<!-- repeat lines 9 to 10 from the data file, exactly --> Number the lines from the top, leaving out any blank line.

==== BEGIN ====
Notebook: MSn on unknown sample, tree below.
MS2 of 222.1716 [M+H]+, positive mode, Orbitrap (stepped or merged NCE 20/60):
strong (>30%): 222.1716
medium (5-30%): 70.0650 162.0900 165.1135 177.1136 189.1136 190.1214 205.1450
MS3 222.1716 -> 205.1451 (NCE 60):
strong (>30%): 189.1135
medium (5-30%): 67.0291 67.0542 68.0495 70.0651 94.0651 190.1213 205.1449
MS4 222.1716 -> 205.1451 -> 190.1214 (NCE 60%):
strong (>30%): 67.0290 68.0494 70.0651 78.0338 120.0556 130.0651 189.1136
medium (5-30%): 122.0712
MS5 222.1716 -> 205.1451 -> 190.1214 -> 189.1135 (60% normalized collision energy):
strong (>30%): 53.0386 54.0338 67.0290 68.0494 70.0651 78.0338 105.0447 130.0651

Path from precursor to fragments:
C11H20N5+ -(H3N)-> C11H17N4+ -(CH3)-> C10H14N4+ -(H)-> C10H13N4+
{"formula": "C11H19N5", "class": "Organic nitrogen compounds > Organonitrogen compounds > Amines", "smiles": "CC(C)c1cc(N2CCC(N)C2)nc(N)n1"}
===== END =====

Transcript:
strong (>30%): 67.0290 68.0494 70.0651 78.0338 120.0556 130.0651 189.1136
medium (5-30%): 122.0712